Vicki Hendricks is known for her “reverse noir,” populated by women who should know better getting involved with “homme fatales.” This time out, young Juliette is living in Key West, Florida, with her boyfriend Punch, who is writing a novel. They are living off her father’s estate for a year at the end of which they will kill themselves. Punch has chosen Key West because it was Hemingway’s home for a time. Only Voluntary Madness seems to be more Kerouac than Hemingway.

And yet as their final day approaches, Juliette senses their year of Bohemian living is all wrong. They go from posing as a blind man and his wife (with the world’s smallest guide dog, a pug) and Juliette flashing tourists to get a reaction to robbing restaurants. All this is material for Punch’s novel. Yet during this time, Juliette meets a lesbian witch named Isis, who falls for her. Isis a a calm port for Juliette, and yet she cannot convince herself to leave Punch even when Punch seems hell bent on killing himself.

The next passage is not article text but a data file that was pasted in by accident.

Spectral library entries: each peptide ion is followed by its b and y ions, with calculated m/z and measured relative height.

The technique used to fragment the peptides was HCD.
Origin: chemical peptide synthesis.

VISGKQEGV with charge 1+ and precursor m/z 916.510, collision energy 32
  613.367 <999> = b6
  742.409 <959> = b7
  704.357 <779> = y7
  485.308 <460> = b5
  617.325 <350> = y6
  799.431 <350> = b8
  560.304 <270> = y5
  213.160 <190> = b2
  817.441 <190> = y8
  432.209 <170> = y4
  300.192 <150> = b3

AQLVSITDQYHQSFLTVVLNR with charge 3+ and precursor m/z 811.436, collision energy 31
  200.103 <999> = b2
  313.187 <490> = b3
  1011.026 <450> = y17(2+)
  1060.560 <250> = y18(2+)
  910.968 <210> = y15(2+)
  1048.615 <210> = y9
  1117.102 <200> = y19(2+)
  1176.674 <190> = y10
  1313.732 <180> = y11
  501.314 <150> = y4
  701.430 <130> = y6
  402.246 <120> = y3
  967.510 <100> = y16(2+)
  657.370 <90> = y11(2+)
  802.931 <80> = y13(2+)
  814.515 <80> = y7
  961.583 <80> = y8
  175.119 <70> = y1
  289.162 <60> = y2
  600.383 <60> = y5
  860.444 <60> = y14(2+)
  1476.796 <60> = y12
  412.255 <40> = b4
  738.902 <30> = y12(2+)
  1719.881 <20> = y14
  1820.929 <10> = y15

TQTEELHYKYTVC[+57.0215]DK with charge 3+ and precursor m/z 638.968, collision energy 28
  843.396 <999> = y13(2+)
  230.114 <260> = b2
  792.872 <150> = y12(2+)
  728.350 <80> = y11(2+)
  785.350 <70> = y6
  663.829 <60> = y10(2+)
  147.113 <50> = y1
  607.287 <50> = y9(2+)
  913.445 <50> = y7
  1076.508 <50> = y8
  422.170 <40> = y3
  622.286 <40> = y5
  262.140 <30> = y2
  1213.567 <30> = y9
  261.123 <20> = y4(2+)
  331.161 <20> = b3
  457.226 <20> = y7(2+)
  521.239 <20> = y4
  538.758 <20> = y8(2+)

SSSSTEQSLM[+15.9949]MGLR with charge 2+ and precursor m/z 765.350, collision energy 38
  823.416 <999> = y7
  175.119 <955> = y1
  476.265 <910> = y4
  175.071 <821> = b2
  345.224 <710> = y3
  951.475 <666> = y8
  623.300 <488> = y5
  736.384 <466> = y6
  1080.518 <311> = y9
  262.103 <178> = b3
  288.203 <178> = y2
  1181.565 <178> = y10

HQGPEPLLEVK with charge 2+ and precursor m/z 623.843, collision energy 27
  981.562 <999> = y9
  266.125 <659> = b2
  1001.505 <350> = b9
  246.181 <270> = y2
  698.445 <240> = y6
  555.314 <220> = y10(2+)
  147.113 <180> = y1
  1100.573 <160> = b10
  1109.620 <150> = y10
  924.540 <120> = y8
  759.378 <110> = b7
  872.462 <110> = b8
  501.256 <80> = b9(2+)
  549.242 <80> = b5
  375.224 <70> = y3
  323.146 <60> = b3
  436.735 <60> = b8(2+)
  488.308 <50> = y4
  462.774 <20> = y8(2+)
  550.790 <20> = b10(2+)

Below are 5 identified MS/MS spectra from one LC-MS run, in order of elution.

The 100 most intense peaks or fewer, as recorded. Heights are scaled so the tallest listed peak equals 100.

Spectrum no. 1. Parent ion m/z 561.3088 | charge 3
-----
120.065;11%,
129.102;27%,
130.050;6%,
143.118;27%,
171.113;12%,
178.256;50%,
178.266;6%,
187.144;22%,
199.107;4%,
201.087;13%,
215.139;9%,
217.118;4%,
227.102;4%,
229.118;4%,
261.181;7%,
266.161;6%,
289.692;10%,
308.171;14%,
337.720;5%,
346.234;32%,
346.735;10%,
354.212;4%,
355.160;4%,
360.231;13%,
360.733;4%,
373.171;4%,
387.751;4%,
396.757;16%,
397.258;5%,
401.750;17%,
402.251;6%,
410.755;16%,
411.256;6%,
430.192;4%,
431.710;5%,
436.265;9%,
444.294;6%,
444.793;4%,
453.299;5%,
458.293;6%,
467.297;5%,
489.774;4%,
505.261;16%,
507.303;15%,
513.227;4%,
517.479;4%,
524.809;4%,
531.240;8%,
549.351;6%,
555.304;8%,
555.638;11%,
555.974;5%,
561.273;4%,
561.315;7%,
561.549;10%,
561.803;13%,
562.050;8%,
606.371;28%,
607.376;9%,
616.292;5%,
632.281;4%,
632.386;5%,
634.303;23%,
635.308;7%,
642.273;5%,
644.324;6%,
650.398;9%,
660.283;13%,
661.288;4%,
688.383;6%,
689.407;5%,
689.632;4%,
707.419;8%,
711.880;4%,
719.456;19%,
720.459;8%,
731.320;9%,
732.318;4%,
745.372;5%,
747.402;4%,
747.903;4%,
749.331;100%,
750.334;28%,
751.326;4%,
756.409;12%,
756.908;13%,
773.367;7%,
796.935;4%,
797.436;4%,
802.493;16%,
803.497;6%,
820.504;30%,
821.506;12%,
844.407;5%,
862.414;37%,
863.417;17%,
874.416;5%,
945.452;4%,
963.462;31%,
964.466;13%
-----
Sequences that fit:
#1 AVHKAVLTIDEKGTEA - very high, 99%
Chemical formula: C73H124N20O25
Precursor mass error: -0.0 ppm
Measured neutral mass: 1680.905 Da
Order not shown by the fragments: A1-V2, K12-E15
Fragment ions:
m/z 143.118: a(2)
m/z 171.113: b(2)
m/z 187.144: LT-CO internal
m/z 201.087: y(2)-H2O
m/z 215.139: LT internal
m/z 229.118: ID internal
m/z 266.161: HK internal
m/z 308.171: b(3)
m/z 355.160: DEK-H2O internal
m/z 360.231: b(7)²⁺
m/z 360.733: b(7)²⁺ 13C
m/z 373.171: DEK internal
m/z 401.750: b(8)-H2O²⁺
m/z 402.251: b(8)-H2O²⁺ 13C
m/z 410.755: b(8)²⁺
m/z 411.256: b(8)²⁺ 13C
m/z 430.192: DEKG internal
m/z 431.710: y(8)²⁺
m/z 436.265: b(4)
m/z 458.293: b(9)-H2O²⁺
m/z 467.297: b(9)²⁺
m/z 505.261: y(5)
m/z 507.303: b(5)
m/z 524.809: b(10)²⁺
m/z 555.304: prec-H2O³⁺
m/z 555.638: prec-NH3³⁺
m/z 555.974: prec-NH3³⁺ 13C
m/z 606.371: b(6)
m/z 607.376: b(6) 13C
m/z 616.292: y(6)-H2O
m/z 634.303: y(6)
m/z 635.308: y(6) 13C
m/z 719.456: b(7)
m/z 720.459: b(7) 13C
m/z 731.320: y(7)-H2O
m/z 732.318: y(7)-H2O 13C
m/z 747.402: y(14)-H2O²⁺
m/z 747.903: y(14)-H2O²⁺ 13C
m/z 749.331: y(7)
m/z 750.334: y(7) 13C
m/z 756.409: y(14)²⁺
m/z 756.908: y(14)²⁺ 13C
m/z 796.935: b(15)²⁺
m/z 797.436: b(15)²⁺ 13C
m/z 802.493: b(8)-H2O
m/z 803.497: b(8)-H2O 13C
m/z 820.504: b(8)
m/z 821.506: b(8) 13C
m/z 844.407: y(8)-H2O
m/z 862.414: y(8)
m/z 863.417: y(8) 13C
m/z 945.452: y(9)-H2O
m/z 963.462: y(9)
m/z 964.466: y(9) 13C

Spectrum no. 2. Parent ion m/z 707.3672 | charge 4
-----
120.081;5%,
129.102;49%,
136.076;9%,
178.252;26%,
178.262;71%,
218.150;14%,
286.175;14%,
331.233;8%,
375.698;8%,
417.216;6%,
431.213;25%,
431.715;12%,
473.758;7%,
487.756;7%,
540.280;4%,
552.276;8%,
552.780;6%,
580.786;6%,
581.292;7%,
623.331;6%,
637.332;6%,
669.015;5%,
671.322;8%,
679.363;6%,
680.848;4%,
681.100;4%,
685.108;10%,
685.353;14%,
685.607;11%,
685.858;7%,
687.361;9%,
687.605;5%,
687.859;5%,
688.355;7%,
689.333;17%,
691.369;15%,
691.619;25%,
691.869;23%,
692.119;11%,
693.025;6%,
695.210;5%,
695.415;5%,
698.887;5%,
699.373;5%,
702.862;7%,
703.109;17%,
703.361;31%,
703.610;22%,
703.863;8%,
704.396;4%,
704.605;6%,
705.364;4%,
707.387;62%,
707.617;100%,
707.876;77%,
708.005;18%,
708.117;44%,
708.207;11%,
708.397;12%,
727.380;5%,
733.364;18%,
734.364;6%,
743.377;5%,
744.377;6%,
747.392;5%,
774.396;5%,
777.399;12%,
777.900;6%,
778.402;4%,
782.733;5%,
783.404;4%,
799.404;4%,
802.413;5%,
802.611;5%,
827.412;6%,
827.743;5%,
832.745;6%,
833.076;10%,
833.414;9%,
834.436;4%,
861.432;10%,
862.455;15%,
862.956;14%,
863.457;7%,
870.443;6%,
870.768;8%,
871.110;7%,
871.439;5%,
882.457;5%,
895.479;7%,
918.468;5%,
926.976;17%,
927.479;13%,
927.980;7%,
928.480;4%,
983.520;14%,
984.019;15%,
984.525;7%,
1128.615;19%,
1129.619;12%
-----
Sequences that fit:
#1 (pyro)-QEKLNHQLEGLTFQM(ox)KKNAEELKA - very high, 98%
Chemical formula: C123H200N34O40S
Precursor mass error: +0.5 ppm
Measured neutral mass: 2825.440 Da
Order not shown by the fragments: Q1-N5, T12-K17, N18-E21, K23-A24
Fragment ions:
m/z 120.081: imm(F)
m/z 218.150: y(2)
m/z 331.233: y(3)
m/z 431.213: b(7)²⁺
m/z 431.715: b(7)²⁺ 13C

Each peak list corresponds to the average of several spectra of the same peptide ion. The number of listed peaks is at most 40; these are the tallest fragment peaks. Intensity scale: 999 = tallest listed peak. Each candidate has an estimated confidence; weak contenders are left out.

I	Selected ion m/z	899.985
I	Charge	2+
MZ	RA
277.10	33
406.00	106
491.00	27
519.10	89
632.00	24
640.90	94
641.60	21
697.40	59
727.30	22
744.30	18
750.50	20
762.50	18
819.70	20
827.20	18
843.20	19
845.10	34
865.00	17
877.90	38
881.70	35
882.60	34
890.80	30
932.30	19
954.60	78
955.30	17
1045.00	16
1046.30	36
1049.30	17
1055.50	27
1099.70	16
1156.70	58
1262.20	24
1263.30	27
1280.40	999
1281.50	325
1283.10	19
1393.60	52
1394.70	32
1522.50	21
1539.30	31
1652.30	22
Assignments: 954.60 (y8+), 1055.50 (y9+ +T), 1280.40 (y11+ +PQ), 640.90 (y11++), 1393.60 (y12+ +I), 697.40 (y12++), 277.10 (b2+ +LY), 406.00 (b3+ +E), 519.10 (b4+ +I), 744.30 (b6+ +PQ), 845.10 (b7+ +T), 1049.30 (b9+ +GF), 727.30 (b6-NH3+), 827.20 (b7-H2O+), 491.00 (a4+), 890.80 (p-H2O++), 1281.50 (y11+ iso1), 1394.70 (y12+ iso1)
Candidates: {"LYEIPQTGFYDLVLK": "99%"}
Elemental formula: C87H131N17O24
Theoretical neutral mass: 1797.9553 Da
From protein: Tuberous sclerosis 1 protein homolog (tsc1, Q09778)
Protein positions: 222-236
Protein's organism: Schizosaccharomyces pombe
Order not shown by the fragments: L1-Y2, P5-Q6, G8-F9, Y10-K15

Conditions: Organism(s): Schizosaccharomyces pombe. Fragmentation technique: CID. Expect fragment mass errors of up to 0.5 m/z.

This is probably the most atypical of Hendricks’ books. It has the Florida setting, but it seems less noir than an homage to On the Road. There is that total hedonistic mission Punch and Juliette have where even their deaths are intended to be an act of rebellion. And yet, unlike Sal Paradise, Juliette realizes there’s something else. It’s a long, hard journey to that point.

Recruiters: Pay Close Attention

There seems to be a growing arrogance in IT recruiters these days. They contact you at work or during business hours on the attitude that you need them more than they need you. Which is funny because, when I get the call, I notice that I already have a job.

But it goes beyond that. In 2010, I was laid off from BigHugeCo, the discreetly aliased Fortune 500 company where I worked for 10 years. For about six months, I was able to live off desktop support contracts and severance pay. Then I signed on with Medishack, and just my LinkedIn profile (which you can’t see from here, so don’t look) indicated a change in my focus. I now listed my specialties as C# and SQL development.